Work is making us ill. You would expect that to be true for people who mine sulfur in an active volcano
or those who man Arctic weather stations, but in truth, it affects everyone. In fact, workplace stress
have an emotional impact on a majority of people and even produces physical symptoms. This is widely
known, yet many employers rely on offering care to employees once the damage has been done. When
someone gets clinically sick, instead of reviewing their culture and practices in order to address the root
causes of stress, they are not given necessary attention.
It’s therefore up to each of us to manage our own working environment the best way we can.
Sometimes this means making suggestions on how the office or shop floor can be run better. In other
cases, it is ensuring that you have all the information and tools needed to do your job. It will ultimately
benefit you, as well as the company.
One of the greatest causes of strain, interpersonal conflict and wasted efforts in the workplace is
unclear communication, especially from managers to subordinates. While it’s nominally the job of a
superior to keep their colleagues informed about their goals, expectations, resources available to them
and so forth, not every manager has this particular skill.
If you find yourself in this position, then, keep asking questions until you understand exactly what is
expected of you. You must also keep notes so that the goalposts can’t be moved on you later on. It’s
important not to overdo the assertiveness, but you also don’t want to hear something like “Oh, I
thought you understood…” when you’ve already devoted hours to some task.
If you are thinking of some reality TV show right now, then, get that image out of your head. The idea of
making friends at work, even with people you don’t particularly like or have much in common with,
should never be to conspire against others. Instead, having an informal communication channel to other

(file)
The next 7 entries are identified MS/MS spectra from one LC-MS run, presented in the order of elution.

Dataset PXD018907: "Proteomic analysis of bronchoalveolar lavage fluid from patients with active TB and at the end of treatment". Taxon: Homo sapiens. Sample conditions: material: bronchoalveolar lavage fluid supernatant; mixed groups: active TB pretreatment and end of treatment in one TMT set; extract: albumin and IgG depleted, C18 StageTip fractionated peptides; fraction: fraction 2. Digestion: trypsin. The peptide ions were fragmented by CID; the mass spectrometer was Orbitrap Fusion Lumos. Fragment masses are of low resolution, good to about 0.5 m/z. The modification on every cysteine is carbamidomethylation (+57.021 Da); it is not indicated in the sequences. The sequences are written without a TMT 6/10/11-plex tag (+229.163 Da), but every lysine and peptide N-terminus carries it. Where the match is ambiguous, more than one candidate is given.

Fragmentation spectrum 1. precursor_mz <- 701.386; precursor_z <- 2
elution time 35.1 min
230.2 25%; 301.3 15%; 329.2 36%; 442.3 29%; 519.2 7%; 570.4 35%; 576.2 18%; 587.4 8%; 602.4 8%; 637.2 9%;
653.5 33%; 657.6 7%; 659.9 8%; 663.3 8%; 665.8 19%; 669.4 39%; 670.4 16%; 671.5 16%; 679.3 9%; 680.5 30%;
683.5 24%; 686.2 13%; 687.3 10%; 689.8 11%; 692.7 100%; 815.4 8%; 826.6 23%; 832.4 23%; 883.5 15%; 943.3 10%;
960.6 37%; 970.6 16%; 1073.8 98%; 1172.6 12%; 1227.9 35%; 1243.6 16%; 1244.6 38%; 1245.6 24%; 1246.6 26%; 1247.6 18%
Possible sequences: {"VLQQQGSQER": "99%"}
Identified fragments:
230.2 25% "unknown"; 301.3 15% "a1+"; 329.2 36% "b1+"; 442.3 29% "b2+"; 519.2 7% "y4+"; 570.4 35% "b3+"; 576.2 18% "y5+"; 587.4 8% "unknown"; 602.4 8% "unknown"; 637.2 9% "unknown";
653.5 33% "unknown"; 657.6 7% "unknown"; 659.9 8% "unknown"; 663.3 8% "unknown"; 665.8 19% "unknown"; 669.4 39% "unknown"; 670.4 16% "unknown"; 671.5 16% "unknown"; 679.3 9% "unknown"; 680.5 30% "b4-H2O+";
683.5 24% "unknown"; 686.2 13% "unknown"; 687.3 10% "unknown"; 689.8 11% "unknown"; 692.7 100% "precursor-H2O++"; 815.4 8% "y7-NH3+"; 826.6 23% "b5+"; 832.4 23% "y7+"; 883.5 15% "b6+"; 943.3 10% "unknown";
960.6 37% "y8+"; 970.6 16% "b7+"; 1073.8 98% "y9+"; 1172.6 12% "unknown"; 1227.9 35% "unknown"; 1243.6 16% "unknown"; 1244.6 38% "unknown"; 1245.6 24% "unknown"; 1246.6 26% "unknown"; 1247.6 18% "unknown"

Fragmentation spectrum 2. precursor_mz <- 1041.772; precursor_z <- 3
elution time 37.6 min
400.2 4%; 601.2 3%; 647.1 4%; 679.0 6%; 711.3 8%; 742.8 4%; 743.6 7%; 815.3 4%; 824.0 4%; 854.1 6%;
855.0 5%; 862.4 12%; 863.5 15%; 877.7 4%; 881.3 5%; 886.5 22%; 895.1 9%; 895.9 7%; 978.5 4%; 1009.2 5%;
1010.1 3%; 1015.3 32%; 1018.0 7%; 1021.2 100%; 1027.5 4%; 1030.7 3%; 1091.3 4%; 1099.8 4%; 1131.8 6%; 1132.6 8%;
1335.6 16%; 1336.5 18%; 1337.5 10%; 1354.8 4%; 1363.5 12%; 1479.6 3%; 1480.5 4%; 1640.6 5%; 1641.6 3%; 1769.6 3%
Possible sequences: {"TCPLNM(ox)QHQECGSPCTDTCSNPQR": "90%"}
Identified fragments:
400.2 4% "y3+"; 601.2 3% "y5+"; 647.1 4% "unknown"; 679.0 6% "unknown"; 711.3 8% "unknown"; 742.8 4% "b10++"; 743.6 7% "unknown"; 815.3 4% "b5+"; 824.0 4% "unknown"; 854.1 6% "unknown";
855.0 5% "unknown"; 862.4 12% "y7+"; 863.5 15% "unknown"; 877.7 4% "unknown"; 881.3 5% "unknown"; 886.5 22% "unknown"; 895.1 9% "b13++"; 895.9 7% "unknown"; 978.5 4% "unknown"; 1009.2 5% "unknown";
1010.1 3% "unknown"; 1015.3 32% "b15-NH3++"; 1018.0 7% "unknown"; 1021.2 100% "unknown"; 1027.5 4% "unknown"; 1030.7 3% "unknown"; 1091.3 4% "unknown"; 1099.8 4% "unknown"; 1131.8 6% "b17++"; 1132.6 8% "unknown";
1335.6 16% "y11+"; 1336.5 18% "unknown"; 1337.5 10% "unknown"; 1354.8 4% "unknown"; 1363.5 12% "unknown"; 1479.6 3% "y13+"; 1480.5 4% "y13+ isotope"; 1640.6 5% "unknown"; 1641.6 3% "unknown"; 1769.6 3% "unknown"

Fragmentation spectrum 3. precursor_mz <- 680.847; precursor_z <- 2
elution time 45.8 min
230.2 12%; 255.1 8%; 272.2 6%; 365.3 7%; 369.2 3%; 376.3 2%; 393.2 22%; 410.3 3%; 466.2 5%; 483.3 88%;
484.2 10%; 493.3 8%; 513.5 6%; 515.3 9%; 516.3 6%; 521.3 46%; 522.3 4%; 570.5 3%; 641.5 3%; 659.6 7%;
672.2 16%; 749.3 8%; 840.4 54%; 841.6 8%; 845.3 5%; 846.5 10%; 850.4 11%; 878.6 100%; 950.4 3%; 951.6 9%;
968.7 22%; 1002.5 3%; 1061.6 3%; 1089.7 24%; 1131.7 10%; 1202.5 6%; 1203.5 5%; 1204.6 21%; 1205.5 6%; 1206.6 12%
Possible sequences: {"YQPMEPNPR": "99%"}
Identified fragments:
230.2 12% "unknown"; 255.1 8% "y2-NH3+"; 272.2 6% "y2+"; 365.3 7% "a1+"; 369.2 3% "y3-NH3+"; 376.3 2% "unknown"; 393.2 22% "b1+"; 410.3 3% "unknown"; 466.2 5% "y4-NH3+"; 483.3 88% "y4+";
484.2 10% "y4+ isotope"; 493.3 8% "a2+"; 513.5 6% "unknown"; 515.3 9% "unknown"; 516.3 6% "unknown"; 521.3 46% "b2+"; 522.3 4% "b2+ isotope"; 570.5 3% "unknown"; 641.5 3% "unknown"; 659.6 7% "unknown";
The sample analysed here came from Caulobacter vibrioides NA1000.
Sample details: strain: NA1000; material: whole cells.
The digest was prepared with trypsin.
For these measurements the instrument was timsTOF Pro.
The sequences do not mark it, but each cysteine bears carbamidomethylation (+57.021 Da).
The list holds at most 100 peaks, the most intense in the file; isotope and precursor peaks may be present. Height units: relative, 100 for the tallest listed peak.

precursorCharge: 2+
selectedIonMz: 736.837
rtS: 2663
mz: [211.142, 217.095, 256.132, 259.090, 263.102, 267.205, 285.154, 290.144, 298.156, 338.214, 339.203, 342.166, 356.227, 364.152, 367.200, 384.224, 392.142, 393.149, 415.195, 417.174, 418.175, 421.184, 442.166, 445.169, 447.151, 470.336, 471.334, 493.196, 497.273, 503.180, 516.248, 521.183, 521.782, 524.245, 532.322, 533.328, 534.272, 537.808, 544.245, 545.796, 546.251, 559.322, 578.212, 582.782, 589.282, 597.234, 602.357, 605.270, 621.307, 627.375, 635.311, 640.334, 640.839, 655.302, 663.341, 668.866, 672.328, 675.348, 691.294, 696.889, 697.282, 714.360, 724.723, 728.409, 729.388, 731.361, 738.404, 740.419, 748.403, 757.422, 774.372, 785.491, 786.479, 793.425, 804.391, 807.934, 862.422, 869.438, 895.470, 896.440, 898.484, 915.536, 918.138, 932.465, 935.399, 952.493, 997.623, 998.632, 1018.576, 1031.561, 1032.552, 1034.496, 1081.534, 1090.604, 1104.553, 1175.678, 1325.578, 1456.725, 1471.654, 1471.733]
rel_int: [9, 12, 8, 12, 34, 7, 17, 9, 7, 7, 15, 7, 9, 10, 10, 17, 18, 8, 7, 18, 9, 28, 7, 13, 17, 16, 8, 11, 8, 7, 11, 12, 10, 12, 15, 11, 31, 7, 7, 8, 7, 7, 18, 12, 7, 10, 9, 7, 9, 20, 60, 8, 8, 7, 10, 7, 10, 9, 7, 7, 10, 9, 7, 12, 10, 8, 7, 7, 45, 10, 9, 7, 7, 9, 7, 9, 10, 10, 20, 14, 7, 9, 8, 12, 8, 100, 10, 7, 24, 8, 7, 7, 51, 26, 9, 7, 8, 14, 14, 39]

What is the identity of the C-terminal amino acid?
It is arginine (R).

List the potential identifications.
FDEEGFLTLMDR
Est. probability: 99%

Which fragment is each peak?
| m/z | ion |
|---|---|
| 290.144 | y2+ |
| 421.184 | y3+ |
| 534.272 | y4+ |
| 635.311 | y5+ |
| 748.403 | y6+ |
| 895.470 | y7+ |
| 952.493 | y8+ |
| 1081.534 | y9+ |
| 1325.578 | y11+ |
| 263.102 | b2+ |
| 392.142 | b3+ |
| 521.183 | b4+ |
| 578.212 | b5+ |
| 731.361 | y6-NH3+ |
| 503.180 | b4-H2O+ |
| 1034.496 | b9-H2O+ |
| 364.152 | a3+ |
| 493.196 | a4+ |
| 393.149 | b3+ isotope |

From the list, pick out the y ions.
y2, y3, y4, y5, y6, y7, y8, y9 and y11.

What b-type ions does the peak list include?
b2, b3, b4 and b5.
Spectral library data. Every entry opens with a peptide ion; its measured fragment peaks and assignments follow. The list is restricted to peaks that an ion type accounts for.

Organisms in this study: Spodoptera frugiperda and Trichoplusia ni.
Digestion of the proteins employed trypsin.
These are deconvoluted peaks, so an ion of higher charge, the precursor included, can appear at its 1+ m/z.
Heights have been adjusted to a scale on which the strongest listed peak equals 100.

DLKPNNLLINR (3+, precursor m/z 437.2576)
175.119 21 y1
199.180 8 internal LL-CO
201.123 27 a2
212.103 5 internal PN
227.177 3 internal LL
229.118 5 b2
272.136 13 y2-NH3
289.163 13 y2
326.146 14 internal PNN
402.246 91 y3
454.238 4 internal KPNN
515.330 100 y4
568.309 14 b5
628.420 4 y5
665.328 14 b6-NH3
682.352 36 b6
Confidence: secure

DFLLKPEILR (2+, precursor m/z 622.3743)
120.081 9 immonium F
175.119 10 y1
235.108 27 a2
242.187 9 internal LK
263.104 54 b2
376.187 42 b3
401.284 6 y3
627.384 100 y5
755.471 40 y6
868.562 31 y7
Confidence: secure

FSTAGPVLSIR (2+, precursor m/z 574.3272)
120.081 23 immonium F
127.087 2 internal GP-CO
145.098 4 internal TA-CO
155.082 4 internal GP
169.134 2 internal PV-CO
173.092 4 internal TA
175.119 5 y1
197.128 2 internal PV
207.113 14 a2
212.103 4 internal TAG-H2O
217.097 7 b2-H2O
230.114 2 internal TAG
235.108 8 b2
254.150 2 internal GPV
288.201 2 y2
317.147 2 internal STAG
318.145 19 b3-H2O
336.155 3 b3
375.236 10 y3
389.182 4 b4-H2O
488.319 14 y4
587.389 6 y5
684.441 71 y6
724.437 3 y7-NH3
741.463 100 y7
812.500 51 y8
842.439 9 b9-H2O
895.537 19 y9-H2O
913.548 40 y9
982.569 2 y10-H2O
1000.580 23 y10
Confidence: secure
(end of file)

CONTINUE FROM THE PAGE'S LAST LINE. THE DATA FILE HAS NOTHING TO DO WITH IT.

departments can often grease the wheels when regular channels break down, when you need help
expediting a task and so forth. This is also an excellent way of being kept in the loop and you won’t be
surprised by things management has assumed that “everybody” knows about.
Make Sure Your Contribution Is Recognized
Every team has that one guy: too incompetent to recognize his own incompetence. He crows like a
rooster every time he manages to accomplish something without setting his hair on fire.
There’s a difference, though, between being pompous and obnoxious and making sure you receive the
credit due to you. When it comes to a team project or a creative suggestion, it may be very important to
log your work and even make arrangements to create a paper trail. Bosses and co-workers do,
unfortunately, sometimes steal recognition that should go to others. If this happens, it’s essential to call
them on their BS right away.
Find an Escape Valve
Some studies show that a few seconds of meditation may be enough for someone to regain their
balance and perspective. Other people prefer to shut themselves in the walk-in freezer and scream their
heads off. Whatever technique you find that works best for you, as long as it’s healthy, try to make sure
that it’s always available.
Very few things at work can’t wait for five minutes. Letting your internal pressure build-up to boiling
point, on the other hand, virtually guarantees that any decision you make will be the wrong one.